"In Gaza 20-30% of wells are not operating properly due to intermittent access to electricity and a lack of fuel. 20% less water is being produced. 90% of tap water is polluted. Even when there is some electricity the pumps are unable to provide water to high-rise buildings, leading to some households going without water for days."[28]

As a result of these measures public health has been put at risk. Solid waste collection has ceased in many parts of Gaza, sewage is overflowing into lagoons in residential areas and into the sea.[29] Tony Blair commented on the appalling state of sewage facilities in Gaza in his evidence to us.[30]

18. Nine Israeli and Palestinian human rights groups condemned the fuel restrictions in a press release on 13 May 2008.[31] They stated that in January 2008 the Israeli Supreme Court unlawfully authorized fuel restrictions while requiring minimal supplies to be made available. However the severe cutbacks in fuel from 9 April had violated even these minimal requirements.

19. The severe restrictions on the passage of goods have had a cumulative, detrimental impact and life in Gaza is a daily struggle, even to get enough to eat. DFID notes that:

"The World Food Programme (WFP) needs to import 150 food aid trucks per month in order to meet basic Gazan needs. Although it has faced considerable difficulties in recent months, it is achieving this. The collapse of the commercial and agricultural sectors has reduced wages. As of September 2007, 70% of non-refugee households earned less than $1.20 per person per day. At the same time, severely restricted imports have increased the price of almost every imported commodity. As a result 1.1 million Gazans, three-quarters of the population, depend to some extent on food aid. The WFP provides food aid for 300,000 non-refugees, while UNRWA provides food for 850,000 refugees. This covers only 60% to 80% of calorific need. The shortfall has to come from commercially bought items, which have been hindered by restrictions on imports."[32]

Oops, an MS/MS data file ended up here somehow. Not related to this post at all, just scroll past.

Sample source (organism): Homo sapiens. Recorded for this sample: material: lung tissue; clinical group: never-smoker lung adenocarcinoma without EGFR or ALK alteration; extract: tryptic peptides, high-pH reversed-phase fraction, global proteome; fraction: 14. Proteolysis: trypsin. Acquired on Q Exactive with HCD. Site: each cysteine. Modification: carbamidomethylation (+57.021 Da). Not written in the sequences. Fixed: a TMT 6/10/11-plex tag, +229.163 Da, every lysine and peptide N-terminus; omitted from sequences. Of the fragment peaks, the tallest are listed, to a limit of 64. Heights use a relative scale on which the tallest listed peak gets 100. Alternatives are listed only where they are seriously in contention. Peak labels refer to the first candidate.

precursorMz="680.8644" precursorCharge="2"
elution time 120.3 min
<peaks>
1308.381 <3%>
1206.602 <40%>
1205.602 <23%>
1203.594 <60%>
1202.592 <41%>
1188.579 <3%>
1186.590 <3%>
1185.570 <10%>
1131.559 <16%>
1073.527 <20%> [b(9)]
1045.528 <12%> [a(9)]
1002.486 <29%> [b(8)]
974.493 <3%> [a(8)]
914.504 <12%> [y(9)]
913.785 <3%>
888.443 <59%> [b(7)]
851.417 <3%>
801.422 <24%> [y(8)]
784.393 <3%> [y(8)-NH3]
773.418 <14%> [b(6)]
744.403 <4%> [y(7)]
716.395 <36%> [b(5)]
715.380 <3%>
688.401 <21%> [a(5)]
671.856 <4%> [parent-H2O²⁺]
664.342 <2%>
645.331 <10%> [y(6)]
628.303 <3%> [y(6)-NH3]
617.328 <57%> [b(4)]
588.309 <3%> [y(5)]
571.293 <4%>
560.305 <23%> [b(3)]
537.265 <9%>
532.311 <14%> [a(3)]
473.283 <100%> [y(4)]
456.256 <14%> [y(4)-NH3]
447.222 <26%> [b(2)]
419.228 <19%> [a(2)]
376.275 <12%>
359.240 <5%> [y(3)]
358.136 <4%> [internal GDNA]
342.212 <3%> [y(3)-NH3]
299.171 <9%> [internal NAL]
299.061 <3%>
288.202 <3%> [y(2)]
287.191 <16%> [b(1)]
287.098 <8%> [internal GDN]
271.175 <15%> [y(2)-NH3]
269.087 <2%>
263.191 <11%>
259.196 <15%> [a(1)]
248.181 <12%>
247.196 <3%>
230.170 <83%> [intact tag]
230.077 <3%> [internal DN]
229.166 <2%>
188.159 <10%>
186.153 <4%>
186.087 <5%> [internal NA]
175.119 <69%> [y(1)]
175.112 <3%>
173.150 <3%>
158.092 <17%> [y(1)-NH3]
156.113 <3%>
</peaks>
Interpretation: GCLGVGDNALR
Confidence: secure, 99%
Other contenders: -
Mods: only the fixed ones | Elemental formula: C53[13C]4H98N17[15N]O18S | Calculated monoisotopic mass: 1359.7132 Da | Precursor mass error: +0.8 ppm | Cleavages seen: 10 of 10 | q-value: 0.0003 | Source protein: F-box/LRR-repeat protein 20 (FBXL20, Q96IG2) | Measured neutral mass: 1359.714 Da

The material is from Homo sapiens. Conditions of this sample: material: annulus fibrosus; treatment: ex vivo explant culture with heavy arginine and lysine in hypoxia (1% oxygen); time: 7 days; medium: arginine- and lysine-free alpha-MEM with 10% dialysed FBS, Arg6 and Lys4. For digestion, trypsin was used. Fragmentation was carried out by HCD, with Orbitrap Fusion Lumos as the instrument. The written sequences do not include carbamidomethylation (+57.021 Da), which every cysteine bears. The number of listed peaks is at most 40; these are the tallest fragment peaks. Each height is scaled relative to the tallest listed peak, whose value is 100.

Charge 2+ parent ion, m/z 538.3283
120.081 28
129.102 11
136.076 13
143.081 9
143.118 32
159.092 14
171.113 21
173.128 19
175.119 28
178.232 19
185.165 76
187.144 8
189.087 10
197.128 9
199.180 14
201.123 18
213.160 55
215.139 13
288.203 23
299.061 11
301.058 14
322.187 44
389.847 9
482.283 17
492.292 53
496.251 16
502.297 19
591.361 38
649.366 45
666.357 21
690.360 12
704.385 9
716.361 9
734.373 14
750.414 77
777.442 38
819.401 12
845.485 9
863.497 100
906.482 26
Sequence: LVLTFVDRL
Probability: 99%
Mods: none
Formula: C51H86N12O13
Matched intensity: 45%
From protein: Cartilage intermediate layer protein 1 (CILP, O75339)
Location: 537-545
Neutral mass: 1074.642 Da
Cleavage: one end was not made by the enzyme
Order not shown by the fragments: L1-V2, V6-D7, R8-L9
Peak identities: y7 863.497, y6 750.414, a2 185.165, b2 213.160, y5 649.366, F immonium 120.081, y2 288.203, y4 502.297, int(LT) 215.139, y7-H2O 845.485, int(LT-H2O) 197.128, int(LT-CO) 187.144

20. In March 2008 a group of NGOs published a report which said that "the severity of the situation [in Gaza] has increased exponentially since Israel imposed extreme restrictions on the movement of goods and people in response to the Hamas take-over of Gaza and to indiscriminate rocket attacks against Israel."[33] The report went on to outline in detail the gravity of the situation in terms of the rise of unemployment, the lack of basic medical supplies, blackouts, economic collapse and the denial of emergency treatment outside Gaza. It referred to the situation in Gaza as a "humanitarian implosion".

The responsibility to ensure humanitarian access

21. Israel has obligations under international humanitarian law to ensure the health and welfare of the population under occupation. In its response to the Report of the Foreign Affairs Committee the Government said, "We consider that Israel's obligations under the Fourth Geneva Convention 1949 continue to apply in respect of Gaza."[34]

22. Most observers regard the humanitarian situation in Gaza as unacceptable. The joint NGO report noted, "The current situation in Gaza is man-made, completely avoidable and, with the necessary political will, can also be reversed."[35] The Secretary of State told us that the situation in Gaza was bleak and that the closure of the borders was the key causal factor: